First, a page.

SHIMOGAWA: Yeah, it's a tough dilemma. And I think our Public Utilities Commission is, you know, right in the middle of it, you know, in trying to make sure it's fair. It's -you know, it's a process that everyone is involved - all the stakeholders.
So we can figure out a way, you know, a fair way for the grid improvements to be done. That's something that we're currently going through right now. And to - you know, who gets to pay for all of those improvements?
There are some costs that the utility does pass on to the customers. And just recently, they came out with, you know, a bill increase. And that's specifically for renewable energy improvements. And so that's starting to happen as well.
HOBSON: What is at stake for the utilities in all of this right now - because if you look at what Barclays is saying in its research - note it's saying that U.S. electric utilities in general are under a solar threat - that their businesses could completely change because of what's already happening in Hawaii and what they expect will soon happen in states across the United States.
SHIMOGAWA: Yeah, it is. The change is already happening. And I think the utility is becoming more of a kind of a provider of different types of services and renewable energies. And Richard Rosenblum, the head of our utility here, you know, made a little comment about how the Hawaiian Electric is becoming kind of like the Amazon, you know, of utilities just because of the way it's transforming, offering different types of services, different types of renewables.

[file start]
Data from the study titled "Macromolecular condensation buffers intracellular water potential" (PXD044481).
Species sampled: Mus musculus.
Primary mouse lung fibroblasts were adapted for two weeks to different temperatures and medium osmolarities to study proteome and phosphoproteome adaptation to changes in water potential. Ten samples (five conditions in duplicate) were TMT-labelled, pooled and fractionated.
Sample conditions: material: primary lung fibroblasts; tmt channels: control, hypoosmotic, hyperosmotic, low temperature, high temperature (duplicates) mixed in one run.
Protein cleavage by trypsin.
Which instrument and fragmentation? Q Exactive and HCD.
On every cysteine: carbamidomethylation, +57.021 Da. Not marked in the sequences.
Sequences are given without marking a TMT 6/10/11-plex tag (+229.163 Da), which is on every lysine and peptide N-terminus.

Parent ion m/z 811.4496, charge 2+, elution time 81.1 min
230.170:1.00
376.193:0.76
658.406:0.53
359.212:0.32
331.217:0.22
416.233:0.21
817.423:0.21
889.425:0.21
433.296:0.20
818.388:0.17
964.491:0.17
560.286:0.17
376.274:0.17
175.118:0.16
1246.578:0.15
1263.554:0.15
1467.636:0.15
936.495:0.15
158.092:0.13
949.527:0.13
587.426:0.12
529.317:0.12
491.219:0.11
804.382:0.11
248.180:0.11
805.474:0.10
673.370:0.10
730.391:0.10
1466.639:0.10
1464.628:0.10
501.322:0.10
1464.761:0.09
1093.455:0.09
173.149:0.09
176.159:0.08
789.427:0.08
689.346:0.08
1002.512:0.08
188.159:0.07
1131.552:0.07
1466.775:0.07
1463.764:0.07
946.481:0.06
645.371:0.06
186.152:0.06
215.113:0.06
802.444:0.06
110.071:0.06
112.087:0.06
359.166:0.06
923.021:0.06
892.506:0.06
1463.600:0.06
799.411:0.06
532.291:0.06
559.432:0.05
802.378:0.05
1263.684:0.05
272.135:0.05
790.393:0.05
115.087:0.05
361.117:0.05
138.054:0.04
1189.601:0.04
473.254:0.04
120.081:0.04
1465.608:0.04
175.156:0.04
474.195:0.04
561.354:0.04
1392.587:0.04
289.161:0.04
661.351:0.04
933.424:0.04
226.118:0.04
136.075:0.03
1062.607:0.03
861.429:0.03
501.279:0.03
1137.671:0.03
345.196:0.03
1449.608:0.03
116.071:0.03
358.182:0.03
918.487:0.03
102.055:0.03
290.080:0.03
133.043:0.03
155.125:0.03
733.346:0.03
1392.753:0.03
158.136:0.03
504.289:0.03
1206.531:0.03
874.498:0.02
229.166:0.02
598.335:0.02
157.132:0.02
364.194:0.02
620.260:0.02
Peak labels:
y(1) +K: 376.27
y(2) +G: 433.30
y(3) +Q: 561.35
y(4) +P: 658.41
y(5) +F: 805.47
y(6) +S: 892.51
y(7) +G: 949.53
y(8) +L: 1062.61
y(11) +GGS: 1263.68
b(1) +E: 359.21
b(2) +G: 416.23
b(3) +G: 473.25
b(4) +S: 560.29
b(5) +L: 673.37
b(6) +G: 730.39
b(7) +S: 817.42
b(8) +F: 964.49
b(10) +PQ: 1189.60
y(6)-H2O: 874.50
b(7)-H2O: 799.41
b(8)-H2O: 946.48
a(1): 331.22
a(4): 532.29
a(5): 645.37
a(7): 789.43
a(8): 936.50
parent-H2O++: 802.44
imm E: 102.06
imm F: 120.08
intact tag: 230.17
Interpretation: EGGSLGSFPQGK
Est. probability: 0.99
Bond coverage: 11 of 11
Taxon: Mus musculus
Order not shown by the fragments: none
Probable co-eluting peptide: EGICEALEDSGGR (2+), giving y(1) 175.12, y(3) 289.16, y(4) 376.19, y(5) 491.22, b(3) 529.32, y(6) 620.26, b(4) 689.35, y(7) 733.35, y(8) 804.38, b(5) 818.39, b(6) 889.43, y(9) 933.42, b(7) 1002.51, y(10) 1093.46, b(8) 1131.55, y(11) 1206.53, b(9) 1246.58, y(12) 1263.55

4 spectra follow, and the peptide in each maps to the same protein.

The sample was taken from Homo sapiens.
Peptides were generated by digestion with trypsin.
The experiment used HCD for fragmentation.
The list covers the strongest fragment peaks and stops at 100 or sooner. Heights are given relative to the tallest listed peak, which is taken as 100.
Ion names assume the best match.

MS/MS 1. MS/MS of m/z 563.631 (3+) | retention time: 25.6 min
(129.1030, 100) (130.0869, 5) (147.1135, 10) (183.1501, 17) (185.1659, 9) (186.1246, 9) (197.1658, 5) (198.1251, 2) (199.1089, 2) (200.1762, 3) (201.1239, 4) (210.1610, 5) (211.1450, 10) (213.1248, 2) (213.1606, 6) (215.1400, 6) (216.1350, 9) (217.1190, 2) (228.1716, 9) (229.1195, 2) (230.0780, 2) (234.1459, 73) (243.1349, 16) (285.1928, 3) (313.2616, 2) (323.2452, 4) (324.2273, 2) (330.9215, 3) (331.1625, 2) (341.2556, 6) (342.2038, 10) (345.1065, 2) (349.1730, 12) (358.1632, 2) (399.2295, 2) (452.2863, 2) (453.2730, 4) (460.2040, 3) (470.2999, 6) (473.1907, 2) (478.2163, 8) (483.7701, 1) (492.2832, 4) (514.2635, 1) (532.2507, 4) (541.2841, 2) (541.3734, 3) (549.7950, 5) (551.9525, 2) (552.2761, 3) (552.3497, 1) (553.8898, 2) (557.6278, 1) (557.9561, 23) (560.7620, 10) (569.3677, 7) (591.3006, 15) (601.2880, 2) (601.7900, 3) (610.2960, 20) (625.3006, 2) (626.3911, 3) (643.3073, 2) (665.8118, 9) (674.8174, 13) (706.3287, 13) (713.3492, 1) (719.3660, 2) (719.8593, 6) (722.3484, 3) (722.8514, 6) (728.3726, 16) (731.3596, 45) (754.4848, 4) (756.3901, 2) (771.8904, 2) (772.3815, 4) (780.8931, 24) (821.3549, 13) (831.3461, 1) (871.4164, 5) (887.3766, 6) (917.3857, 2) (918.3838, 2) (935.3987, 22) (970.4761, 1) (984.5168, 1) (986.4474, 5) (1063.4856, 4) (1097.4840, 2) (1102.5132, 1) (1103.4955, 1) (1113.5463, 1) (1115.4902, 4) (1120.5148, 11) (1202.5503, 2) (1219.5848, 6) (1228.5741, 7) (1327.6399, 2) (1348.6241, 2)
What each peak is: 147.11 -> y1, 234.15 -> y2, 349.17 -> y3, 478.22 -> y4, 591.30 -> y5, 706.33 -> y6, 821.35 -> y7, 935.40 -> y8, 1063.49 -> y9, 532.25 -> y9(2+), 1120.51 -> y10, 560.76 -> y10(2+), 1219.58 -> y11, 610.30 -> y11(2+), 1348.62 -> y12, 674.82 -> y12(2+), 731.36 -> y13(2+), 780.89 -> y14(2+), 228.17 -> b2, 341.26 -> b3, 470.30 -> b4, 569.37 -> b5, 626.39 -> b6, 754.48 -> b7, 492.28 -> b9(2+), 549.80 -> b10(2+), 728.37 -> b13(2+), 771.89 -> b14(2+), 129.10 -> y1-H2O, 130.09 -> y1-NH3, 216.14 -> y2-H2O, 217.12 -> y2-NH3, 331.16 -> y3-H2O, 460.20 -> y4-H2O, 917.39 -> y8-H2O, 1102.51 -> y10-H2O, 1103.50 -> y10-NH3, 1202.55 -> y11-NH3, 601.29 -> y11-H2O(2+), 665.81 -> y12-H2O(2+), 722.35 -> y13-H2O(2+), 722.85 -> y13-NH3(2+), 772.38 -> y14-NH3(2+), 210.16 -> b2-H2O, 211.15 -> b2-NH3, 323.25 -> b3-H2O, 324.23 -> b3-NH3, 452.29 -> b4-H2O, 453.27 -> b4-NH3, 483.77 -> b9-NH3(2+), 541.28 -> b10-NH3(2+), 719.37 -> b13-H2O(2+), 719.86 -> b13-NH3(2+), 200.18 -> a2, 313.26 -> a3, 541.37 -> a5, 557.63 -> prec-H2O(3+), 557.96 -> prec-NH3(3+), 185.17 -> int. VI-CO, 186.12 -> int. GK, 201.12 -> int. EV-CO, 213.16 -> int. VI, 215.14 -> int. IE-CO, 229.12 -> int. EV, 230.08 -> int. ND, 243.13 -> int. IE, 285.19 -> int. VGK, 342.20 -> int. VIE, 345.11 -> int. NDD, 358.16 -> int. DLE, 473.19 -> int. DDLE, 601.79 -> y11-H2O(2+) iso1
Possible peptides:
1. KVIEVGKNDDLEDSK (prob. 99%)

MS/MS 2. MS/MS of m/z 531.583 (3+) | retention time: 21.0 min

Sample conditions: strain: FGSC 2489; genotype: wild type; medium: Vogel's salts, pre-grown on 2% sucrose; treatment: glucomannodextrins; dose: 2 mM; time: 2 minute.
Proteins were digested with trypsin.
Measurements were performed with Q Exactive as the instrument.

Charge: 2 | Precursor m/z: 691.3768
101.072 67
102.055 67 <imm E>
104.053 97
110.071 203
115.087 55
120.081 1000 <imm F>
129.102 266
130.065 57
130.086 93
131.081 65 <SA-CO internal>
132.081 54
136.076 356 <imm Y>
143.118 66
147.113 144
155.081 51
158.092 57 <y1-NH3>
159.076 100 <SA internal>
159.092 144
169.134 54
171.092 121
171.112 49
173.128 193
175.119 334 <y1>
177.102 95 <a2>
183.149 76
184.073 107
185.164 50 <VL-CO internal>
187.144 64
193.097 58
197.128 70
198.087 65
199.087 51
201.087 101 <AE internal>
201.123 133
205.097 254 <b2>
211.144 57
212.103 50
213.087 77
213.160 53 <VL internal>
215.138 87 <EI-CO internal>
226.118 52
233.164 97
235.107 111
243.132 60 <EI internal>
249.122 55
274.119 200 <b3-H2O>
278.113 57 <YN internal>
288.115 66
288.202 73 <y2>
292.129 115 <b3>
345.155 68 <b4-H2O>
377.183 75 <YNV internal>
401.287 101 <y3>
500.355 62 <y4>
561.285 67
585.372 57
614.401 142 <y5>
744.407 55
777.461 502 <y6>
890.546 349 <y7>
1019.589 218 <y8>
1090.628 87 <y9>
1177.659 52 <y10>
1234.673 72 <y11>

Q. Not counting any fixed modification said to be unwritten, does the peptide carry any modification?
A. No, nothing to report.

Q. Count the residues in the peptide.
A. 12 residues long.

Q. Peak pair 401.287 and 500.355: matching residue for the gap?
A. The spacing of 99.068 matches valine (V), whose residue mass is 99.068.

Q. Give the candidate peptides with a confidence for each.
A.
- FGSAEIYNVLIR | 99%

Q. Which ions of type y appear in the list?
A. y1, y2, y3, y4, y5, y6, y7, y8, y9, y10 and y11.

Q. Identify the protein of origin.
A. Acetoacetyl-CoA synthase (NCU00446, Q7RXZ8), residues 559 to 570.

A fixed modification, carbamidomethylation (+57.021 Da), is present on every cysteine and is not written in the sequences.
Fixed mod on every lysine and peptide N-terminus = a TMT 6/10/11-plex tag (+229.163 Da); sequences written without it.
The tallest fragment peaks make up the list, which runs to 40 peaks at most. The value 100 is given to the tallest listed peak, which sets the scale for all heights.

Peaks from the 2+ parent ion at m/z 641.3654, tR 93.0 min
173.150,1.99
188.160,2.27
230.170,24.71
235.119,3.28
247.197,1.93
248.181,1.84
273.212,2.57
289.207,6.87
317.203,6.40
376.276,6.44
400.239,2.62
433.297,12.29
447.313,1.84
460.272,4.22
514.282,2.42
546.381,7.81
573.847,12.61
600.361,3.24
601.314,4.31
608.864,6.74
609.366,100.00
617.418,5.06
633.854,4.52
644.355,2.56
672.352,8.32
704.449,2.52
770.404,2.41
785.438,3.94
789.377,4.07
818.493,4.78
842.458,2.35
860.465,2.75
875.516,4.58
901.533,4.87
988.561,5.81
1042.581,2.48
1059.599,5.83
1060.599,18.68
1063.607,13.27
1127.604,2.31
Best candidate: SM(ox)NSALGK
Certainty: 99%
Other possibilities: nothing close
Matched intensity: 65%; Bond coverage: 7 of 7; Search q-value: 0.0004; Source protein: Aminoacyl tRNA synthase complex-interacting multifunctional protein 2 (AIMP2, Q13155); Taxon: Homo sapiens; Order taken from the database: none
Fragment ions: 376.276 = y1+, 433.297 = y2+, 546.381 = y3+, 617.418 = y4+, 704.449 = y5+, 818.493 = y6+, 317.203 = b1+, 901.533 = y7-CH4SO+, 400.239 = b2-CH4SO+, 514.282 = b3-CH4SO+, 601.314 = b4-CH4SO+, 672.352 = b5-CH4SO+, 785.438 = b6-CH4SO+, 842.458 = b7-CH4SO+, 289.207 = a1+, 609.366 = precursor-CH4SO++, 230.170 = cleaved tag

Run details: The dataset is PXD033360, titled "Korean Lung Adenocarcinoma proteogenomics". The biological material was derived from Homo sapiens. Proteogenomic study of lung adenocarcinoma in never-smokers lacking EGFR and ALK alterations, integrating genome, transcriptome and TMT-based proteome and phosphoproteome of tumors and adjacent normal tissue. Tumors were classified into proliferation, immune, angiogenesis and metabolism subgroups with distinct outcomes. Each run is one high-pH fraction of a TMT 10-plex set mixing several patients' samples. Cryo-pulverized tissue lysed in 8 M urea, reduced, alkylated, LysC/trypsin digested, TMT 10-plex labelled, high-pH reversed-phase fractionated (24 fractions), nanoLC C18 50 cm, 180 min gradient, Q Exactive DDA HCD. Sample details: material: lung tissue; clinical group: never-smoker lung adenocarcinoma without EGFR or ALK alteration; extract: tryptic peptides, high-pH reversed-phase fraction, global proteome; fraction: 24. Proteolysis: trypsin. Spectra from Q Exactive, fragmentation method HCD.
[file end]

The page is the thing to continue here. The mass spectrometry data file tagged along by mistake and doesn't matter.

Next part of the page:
And so people now have the choice, rather than just straight imported oil to, you know, like solar, like the other types of renewable energies like the battery storage systems we're - you know, we're about to get smart meters. So there's a lot of options out there besides just the imported oil.
HOBSON: But there's also the option to not go with the utility at all to make your own energy.
SHIMOGAWA: That's it. And that's the, you know, getting off the grid. That's the battery storage systems. That's the other types of technology that we don't even know about yet. But that is something that more and more people are starting to ask and realize that it can happen.
It's just - I think the biggest obstacle obviously is the cost. I mean, it's not cheap. And obviously, you know, a lot of people want to be connected to the grid just because - in case of their system going down - so there's a backup, right? So it's a huge dilemma. It's a very interesting time.
I think a lot of people here in the industry are very, I guess, excited, but in a way kind of worried as well because there's a lot of unknowns out there. And the utility here admits that as well.
HOBSON: Duane Shimogawa covers energy for Pacific Business News in Honolulu. Duane, thanks for joining us.
SHIMOGAWA: Thank you so much have a great day.
HOBSON: And we're going to continue this conversation tomorrow with an energy analyst who says this boost in solar power may end up increasing income inequality. But right now Meghna, already a lot of comments on our Facebook page about this.
MEGHNA CHAKRABARTI, HOST:
Exactly. We asked whether people think solar is a big threat to utility companies. And Adam Brabont (ph) writes, I sure do hope so. Jonathan Maher (ph) also said that that shouldn't matter. It's called saving our planet and moving forward into the future. Well, you can weigh in at our Facebook page facebook.com/hereandnowradio or at our website hereandnow.org. You're listening to HERE AND NOW. Transcript provided by NPR, Copyright NPR.